This is the first study to assess the effect of CFBa level within 11 to 17 weeks of gestation on the risk of subsequent GDM. In this study, a propensity score-matched analysis was used, which could balance the distribution of baseline characteristics among groups, reduce the influence of bias and confounding variables in non-random studies and make more reasonable comparison between the experimental group and the control group. Before PSM, the age, family history of diabetes, prepregnancy BMI, reproductive history, ALT, UA, TC, TG, LDL in GDM group were higher than those in normal pregnant group. After PSM, there was no significant difference of the above indexes between the two groups. We found that the levels of CFBa in pregnant women who later developed GDM were significantly higher than those in healthy pregnant women. Logistic regression results confirmed that the level of CFBa was an independent risk factor for the occurrence of GDM. Further grouping according to the quartile of CFBa level, it was found that the incidence of GDM in category 3 was markedly higher than that in the first and the second categories.
At present, insulin resistance and low-grade inflammation caused by immune imbalance are the important reasons for the formation and development of GDM. The chronic inflammation may lead to increased expression of complement gene and activation of complement pathway. Many studies have investigated the role of CFB in metabolic syndrome including type 2 diabetes mellitus, hypertension and insulin resistance. Moreno-navarrete JM et al.  found that the circulating CFB concentration was closely related to IR. The CFB gene expression is highly in omentum tissue, which is positively correlated with BMI, log fasting triglycerides and fasting glucose. Fujita T et al. conducted a study including 32 obese patients with type 2 diabetes mellitus and 32 healthy people showed that the circulating level of CFB was significantly higher in type 2 diabetes mellitus than that in healthy people, and it was also associated with IR, atherosclerosis and diabetic microangiopathy. It is suggested that the activation of the alternative complement pathway can enhance the sustained mild inflammation and insulin resistance, thus inducing the activation of macrophages and accelerating tissue damage. In recent years, an animal experiment was carried out by Coan PM et al. to confirm the role of serum CFB in metabolic syndrome. They knocked out the CFB gene in rats and found that the glucose tolerance and insulin sensitivity of rats were improved. As the activation product of CFB, CFBa has been rarely reported in the population.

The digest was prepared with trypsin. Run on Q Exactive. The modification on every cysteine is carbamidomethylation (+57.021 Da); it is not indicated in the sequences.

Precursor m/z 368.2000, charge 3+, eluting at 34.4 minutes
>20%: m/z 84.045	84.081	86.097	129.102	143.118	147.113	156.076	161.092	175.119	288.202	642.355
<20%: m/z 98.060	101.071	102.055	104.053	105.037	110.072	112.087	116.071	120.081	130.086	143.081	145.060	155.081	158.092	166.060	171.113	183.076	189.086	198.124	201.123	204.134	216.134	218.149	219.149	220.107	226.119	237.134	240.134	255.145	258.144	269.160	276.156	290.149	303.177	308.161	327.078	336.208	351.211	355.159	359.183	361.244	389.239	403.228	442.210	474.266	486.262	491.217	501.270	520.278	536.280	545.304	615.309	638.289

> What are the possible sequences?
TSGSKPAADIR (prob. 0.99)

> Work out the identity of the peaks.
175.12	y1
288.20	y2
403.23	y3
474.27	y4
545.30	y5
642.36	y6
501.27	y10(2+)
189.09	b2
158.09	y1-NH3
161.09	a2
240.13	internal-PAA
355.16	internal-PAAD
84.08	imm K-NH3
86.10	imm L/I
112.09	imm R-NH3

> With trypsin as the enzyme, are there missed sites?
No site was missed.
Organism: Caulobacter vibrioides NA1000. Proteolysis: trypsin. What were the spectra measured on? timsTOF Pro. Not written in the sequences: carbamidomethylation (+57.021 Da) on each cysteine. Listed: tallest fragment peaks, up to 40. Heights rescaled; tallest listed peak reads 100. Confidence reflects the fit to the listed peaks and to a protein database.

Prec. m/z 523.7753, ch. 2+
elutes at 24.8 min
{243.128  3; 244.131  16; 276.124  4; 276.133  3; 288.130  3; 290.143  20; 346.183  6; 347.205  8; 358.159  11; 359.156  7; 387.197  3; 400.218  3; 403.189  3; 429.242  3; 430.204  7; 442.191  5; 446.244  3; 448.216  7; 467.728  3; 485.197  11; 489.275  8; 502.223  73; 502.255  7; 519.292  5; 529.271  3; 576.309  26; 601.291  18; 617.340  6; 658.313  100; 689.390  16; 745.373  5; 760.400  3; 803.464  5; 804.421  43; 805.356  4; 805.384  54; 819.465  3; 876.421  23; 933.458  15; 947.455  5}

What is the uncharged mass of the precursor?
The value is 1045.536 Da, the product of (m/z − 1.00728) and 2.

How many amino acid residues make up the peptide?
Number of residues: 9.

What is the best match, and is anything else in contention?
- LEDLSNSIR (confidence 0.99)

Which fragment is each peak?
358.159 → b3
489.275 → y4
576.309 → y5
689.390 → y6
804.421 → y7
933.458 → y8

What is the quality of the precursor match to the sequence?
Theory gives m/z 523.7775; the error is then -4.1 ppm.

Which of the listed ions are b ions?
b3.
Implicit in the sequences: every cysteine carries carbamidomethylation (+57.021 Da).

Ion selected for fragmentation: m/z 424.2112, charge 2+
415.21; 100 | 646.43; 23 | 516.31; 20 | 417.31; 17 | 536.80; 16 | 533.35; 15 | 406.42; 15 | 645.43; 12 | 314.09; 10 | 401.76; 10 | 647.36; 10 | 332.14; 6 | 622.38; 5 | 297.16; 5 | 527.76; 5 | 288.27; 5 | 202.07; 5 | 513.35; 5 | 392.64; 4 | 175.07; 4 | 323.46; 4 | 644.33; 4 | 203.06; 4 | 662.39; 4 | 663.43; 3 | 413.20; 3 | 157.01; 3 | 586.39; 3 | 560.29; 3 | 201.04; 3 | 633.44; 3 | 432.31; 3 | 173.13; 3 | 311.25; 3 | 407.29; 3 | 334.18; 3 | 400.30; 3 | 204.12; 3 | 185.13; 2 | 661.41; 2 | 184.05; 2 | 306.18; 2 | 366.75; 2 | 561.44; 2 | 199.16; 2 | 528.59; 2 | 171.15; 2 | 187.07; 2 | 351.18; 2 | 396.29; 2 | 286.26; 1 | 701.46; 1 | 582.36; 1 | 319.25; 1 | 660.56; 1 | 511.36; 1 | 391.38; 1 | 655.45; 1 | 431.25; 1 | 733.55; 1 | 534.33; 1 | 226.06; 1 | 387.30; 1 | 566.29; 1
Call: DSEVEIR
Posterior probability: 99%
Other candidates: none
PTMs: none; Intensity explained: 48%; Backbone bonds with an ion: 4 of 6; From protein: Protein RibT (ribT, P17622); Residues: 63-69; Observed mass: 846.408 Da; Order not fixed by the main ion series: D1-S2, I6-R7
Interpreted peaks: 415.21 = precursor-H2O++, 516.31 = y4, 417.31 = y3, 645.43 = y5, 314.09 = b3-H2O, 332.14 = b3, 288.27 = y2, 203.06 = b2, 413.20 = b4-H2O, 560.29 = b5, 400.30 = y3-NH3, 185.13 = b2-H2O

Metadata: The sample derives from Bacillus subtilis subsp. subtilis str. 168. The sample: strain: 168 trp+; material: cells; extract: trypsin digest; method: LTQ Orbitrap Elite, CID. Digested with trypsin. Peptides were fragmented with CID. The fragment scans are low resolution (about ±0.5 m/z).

GDM can lead to a series of maternal and fetal complications, such as macrosomia, preterm birth and cesarean section. In our study, before PSM, the incidence of macrosomia in GDM group was higher than that in normal pregnant women group (11.25% vs. 4.39%, P = 0.037). After PSM, compared with the normal control group, the amount of postpartum hemorrhage of GDM group was more. The percentage of cesarean section in the GDM group was also higher than that in the normal pregnant women group, but it did not reach statistical significance. This may be due to the psychosocial factors, such as maternal anxiety about delivery or the mother's desire to have cesarean section without any medical indications[24–26], or it may be due to the small sample size of our study.
There are some limitations in the study. First, due to the lack of serum insulin data, it is impossible to calculate the homeostasis model assessment of insulin resistance index (HOMA-IR) and the homeostasis model assessment of beta cell insulin secretion (HOMA-β), so the relationship between CFBa and IR could not be further evaluated. In addition, the sample size of the study was relatively small. More patients are needed to enroll and follow up in the future and confirm these findings.